Baldwin arraigned in Pendleton woman's murder case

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Landmark News Service

Robert Louis Baldwin III was arraigned in Trimble County Circuit Court on Thursday, Jan. 16, on charges of murder and tampering with physical evidence. Baldwin is accused in the brutal killing of 24-year-old Angela Long, whose remains were discovered Nov. 27, in the mobile home residence of her father at 34 Kenlee Drive south of Bedford.

Through public defender Joanne Lynch, Baldwin entered pleas of not guilty to the two charges during Thursday’s hearing before Circuit Judge Karen Conrad. Lynch also requested on behalf of Baldwin that the Court reappoint the Department of Public Advocacy to represent the defendant. Lynch and attorney Melanie Lowe, both of LaGrange, will continue to represent Baldwin.

Baldwin has been transferred from the Carroll County Detention Center where he was initially incarcerated after his arrest in November to the Oldham County Jail. The transfer was due to convenience of access to counsel and safety concerns, according to a motion of transfer submitted by defense counsel.

The safety concern stems from the recent incarceration at the Carrollton facility of a former romantic interest of Ms. Long, according to law enforcement.

Judge Conrad, citing more efficient security at the Oldham County Court House, suggested that pretrial conferences be held at the LaGrange facility. “As you know they have holding cells and we don’t have to keep defendants in the open courtroom. It will keep the jailer from having to transport Mr. Baldwin,” Conrad said.

The first pretrial conference in LaGrange has been set for Thursday, March 6, at 9 a.m. The judge will ask during each court appearance whether the attorneys want to hold the next pretrial in Trimble or in Oldham.

Conrad told Baldwin that while pretrial conferences may take place in LaGrange, the trial itself “would have to take place in Trimble County unless there are reasons which your attorney will talk to you about for it to be changed because of a venue issue. As it stands right now a jury has to be selected from Trimble County citizens,” she said.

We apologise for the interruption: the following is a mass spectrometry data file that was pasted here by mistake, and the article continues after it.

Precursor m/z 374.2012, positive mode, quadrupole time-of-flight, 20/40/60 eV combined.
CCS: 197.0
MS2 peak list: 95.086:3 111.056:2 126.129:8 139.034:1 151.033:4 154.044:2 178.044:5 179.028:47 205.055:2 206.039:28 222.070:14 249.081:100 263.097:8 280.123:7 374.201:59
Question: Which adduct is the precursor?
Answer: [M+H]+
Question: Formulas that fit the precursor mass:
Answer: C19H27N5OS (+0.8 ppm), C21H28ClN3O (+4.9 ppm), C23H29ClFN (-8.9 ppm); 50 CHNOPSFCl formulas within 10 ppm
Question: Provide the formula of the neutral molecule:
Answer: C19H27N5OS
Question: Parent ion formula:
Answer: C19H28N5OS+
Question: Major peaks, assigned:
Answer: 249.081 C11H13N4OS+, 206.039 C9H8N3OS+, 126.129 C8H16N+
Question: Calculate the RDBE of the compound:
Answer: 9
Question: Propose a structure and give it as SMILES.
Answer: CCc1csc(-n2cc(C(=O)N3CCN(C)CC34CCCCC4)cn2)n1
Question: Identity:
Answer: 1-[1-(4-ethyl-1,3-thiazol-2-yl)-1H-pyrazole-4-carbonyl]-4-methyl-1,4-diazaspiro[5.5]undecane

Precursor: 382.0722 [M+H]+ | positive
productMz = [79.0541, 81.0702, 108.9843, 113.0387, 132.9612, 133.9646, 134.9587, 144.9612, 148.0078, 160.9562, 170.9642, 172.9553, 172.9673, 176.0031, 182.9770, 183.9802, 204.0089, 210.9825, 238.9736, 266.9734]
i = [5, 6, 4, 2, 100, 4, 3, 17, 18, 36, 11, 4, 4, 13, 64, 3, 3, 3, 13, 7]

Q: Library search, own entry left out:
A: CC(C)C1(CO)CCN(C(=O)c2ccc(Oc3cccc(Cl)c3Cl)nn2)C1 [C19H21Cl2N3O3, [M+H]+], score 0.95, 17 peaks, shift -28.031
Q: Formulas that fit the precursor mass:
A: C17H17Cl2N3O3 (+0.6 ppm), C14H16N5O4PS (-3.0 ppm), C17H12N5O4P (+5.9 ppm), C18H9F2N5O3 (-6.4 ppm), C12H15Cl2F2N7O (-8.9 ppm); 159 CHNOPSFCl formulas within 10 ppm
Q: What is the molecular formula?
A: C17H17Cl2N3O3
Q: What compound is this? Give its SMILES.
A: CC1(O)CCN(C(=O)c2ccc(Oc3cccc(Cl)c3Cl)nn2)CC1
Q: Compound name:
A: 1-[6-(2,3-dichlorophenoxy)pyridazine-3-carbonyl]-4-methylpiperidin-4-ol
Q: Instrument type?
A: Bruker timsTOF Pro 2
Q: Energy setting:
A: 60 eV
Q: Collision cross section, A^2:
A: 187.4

The judge encouraged both the public defenders and Commonwealth Attorney Courtney Baxter to “start talking at the next pretrial” about scheduling a date for the trial.

“It is my experience on cases that involve lab results—and you both know how long it can take to get that—it’s been my experience in the last several months that a trial date hurries along the lab evidence,” Conrad said. “I think they have to prioritize it because of all the cases that are out there. If you are not prepared I will always be reasonable if we have to continue it.

“Normally we wait until we get all the evidence back from the lab,” before setting a trial date, Conrad told the defendant. “It seems to take these forensic labs much longer if we don’t give them a trial date as a target. That doesn’t mean I’m going to set a trial date for two months down the road. It will be plenty of time for your attorneys to prepare and the Commonwealth to prepare. But I’d rather not keep this case dangling.”

The March 6 hearing date will give the public defenders time to request the discovery in the possession of the Commonwealth, Conrad said. “There will be more discovery that’s coming. This will by no means be complete but it will get it started.”